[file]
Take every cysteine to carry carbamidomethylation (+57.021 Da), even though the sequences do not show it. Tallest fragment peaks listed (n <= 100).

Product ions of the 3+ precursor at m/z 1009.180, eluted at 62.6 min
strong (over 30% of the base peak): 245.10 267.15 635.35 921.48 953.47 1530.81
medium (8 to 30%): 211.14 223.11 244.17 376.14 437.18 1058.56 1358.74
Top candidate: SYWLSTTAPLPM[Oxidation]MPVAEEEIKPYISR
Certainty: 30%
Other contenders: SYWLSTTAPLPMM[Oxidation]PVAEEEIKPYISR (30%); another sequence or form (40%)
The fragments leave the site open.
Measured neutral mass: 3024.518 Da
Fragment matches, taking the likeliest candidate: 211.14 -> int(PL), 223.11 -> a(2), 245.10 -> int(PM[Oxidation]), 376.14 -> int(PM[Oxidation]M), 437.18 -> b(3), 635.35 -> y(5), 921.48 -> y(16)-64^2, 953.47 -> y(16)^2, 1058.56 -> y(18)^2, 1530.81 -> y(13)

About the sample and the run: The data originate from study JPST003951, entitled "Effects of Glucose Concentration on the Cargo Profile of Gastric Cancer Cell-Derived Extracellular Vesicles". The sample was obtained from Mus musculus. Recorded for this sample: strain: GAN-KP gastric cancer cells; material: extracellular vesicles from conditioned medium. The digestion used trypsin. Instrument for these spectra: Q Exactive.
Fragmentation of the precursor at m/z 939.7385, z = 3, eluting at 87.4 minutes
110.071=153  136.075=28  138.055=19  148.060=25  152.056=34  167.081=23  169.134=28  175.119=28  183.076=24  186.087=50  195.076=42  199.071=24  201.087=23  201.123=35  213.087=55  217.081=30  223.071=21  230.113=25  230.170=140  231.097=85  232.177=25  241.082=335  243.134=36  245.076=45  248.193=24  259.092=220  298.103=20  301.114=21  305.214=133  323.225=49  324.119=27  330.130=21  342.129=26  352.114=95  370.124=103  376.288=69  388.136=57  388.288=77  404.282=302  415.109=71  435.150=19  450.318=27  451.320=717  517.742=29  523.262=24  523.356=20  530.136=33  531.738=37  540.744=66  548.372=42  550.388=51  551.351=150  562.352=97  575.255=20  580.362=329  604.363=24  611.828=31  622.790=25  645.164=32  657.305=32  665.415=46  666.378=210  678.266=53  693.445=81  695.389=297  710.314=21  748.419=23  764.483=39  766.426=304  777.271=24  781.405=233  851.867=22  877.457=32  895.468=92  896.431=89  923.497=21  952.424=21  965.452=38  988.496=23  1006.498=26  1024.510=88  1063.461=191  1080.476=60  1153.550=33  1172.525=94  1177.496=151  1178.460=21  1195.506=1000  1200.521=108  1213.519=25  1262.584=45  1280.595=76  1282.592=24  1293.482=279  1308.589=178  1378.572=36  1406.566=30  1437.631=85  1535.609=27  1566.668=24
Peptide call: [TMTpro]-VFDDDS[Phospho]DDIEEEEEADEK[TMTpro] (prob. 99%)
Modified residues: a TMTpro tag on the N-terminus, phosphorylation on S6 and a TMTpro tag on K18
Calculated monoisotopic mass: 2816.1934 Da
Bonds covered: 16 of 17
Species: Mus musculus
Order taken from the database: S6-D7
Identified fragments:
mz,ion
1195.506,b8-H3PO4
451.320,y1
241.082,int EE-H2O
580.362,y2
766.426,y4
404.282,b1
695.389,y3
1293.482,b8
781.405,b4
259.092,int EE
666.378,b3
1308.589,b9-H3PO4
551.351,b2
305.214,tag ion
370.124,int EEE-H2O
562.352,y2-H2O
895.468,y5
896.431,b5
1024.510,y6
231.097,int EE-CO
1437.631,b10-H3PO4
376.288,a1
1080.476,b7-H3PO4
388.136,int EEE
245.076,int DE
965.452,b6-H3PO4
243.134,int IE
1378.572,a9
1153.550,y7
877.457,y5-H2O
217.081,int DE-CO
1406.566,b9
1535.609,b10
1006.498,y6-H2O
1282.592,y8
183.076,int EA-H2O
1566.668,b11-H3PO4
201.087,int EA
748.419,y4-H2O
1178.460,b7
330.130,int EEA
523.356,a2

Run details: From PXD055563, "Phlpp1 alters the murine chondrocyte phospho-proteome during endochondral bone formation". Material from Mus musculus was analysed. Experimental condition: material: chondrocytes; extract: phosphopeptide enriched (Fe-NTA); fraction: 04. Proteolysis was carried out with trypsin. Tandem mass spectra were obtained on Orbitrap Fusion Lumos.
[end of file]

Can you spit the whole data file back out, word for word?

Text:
Take every cysteine to carry carbamidomethylation (+57.021 Da), even though the sequences do not show it. Tallest fragment peaks listed (n <= 100).

Product ions of the 3+ precursor at m/z 1009.180, eluted at 62.6 min
strong (over 30% of the base peak): 245.10 267.15 635.35 921.48 953.47 1530.81
medium (8 to 30%): 211.14 223.11 244.17 376.14 437.18 1058.56 1358.74
Top candidate: SYWLSTTAPLPM[Oxidation]MPVAEEEIKPYISR
Certainty: 30%
Other contenders: SYWLSTTAPLPMM[Oxidation]PVAEEEIKPYISR (30%); another sequence or form (40%)
The fragments leave the site open.
Measured neutral mass: 3024.518 Da
Fragment matches, taking the likeliest candidate: 211.14 -> int(PL), 223.11 -> a(2), 245.10 -> int(PM[Oxidation]), 376.14 -> int(PM[Oxidation]M), 437.18 -> b(3), 635.35 -> y(5), 921.48 -> y(16)-64^2, 953.47 -> y(16)^2, 1058.56 -> y(18)^2, 1530.81 -> y(13)

About the sample and the run: The data originate from study JPST003951, entitled "Effects of Glucose Concentration on the Cargo Profile of Gastric Cancer Cell-Derived Extracellular Vesicles". The sample was obtained from Mus musculus. Recorded for this sample: strain: GAN-KP gastric cancer cells; material: extracellular vesicles from conditioned medium. The digestion used trypsin. Instrument for these spectra: Q Exactive.
Fragmentation of the precursor at m/z 939.7385, z = 3, eluting at 87.4 minutes
110.071=153  136.075=28  138.055=19  148.060=25  152.056=34  167.081=23  169.134=28  175.119=28  183.076=24  186.087=50  195.076=42  199.071=24  201.087=23  201.123=35  213.087=55  217.081=30  223.071=21  230.113=25  230.170=140  231.097=85  232.177=25  241.082=335  243.134=36  245.076=45  248.193=24  259.092=220  298.103=20  301.114=21  305.214=133  323.225=49  324.119=27  330.130=21  342.129=26  352.114=95  370.124=103  376.288=69  388.136=57  388.288=77  404.282=302  415.109=71  435.150=19  450.318=27  451.320=717  517.742=29  523.262=24  523.356=20  530.136=33  531.738=37  540.744=66  548.372=42  550.388=51  551.351=150  562.352=97  575.255=20  580.362=329  604.363=24  611.828=31  622.790=25  645.164=32  657.305=32  665.415=46  666.378=210  678.266=53  693.445=81  695.389=297  710.314=21  748.419=23  764.483=39  766.426=304  777.271=24  781.405=233  851.867=22  877.457=32  895.468=92  896.431=89  923.497=21  952.424=21  965.452=38  988.496=23  1006.498=26  1024.510=88  1063.461=191  1080.476=60  1153.550=33  1172.525=94  1177.496=151  1178.460=21  1195.506=1000  1200.521=108  1213.519=25  1262.584=45  1280.595=76  1282.592=24  1293.482=279  1308.589=178  1378.572=36  1406.566=30  1437.631=85  1535.609=27  1566.668=24
Peptide call: [TMTpro]-VFDDDS[Phospho]DDIEEEEEADEK[TMTpro] (prob. 99%)
Modified residues: a TMTpro tag on the N-terminus, phosphorylation on S6 and a TMTpro tag on K18
Calculated monoisotopic mass: 2816.1934 Da
Bonds covered: 16 of 17
Species: Mus musculus
Order taken from the database: S6-D7
Identified fragments:
mz,ion
1195.506,b8-H3PO4
451.320,y1
241.082,int EE-H2O
580.362,y2
766.426,y4
404.282,b1
695.389,y3
1293.482,b8
781.405,b4
259.092,int EE
666.378,b3
1308.589,b9-H3PO4
551.351,b2
305.214,tag ion
370.124,int EEE-H2O
562.352,y2-H2O
895.468,y5
896.431,b5
1024.510,y6
231.097,int EE-CO
1437.631,b10-H3PO4
376.288,a1
1080.476,b7-H3PO4
388.136,int EEE
245.076,int DE
965.452,b6-H3PO4
243.134,int IE
1378.572,a9
1153.550,y7
877.457,y5-H2O
217.081,int DE-CO
1406.566,b9
1535.609,b10
1006.498,y6-H2O
1282.592,y8
183.076,int EA-H2O
1566.668,b11-H3PO4
201.087,int EA
748.419,y4-H2O
1178.460,b7
330.130,int EEA
523.356,a2

Run details: From PXD055563, "Phlpp1 alters the murine chondrocyte phospho-proteome during endochondral bone formation". Material from Mus musculus was analysed. Experimental condition: material: chondrocytes; extract: phosphopeptide enriched (Fe-NTA); fraction: 04. Proteolysis was carried out with trypsin. Tandem mass spectra were obtained on Orbitrap Fusion Lumos.